From smart cities to intelligent urban ecosystems
Gartner’s Bettina Tratz-Ryan discusses how smart cities are evolving into more agile and flexible systems
Smart city programs need to evolve to reflect an ongoing process of transformation, rather than goals or a checklist, according to Bettina Tratz-Ryan, VP Analyst. Gartner.
Speaking to SmartCities Arabia, Tratz-Ryan said that as the technology landscape matures, cities need to think about whether they have the flexibility and agility to continuously deliver against changing conditions and requirements. The analyst company is shifting its conversations from smart cities to ‘intelligent urban ecosystems’, “because that is what a smart city really should service, it should service citizens, entrepreneurs, industry, government,” she said.
“There is no end goal with smartness, it is very hard to say that this is what ‘success’ or 'good’ looks like; that is the IT view of thinking about smart city as processes that can be checked off.
“The power of intelligent urban ecosystems, is that it makes the city environment and society agile enough to respond and work with any issue or event in the evolution of the society, whether it is a positive or negative disruption, population change, climate change, whatever.
“I don’t think today the goal is to say ‘because we have delivered 400 applications, this is a smart city’. We should look at the flexibility and agility in society and government to have a responsive and engaging environment.”
The smart cities landscape in the GCC reflects the diversity of different models and areas of focus for smart programs, Tratz-Ryan said, from Dubai’s early leadership position and high-level strategic focus on citizen happiness, to Oman’s more vertical approach to focus on energy and environmental sustainability. Other cities may focus on areas like transport and utilities, to improve the operational efficient, she added. The development of these smart cities is also happening in parallel with digital evolution in industry and business, and with more tech-savvy and tech-demanding young populations coming to the fore.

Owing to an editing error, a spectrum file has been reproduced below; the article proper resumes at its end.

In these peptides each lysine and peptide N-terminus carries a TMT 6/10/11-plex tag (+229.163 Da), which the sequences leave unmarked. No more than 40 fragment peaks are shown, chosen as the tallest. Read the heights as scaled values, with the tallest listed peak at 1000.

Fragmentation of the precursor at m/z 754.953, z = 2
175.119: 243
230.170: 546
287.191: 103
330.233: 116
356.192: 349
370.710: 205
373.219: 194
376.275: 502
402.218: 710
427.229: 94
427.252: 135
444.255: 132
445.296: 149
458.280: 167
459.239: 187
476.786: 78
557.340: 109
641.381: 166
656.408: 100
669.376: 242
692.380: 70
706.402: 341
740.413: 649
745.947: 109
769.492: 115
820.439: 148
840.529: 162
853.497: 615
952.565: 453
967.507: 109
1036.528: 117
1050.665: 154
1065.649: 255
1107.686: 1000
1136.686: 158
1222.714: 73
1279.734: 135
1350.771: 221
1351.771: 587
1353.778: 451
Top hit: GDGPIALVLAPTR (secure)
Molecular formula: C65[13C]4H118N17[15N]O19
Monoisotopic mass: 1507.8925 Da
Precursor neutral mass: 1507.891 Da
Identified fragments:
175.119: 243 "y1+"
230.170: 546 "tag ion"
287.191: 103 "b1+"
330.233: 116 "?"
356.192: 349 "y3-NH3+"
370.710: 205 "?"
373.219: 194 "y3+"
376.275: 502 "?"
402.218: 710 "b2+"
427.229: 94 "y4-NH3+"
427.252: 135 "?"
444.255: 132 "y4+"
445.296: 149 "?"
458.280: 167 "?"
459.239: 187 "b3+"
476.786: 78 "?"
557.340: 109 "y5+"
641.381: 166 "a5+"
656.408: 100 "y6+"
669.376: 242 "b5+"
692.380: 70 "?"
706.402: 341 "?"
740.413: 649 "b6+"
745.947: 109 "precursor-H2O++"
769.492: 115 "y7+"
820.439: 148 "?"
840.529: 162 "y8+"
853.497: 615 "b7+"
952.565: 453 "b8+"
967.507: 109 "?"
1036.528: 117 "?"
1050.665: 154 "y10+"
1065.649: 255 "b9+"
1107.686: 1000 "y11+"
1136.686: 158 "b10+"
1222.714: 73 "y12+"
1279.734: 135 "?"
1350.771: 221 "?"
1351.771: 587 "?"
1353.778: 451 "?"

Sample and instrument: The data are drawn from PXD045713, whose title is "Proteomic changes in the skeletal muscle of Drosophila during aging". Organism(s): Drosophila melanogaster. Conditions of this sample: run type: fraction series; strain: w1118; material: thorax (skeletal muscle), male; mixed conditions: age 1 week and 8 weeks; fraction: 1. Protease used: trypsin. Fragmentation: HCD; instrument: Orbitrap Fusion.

These factors mean that there is no single model for smart cities as such, she said: “What we found over the years in our research is that there is not one smart city. Actually smart city is a marketing term, you could be a sustainable city, a green city, an engaged city.”
More important to a smart city is developing the ecosystem around it, in terms of technology, as well education and skills. Technology has proven problematic in the past, for the Middle East as well as Europe, because so much of the technology has originated in the US or the Far East.
Cities like Dubai have made progress in addressing this, Tratz-Ryan added, through developing a technology innovation and entrepreneurship ecosystem. Dubai has also benefitted from having leadership buy-in at the highest level. Dubai has done a good job of discussing the opportunities of digital, and promoting the opportunities, which has helped to invite collaboration and attracted entrepreneurs to develop a technology ecosystem.
Having a manifesto which is focused on the strategy is also a part of transforming to an intelligent urban ecosystem rather than simply deploying technology for its own sake.
“It is important [that cities] don’t see technology as the main objective, but rather as an enabler for developing these ecosystems,” she said.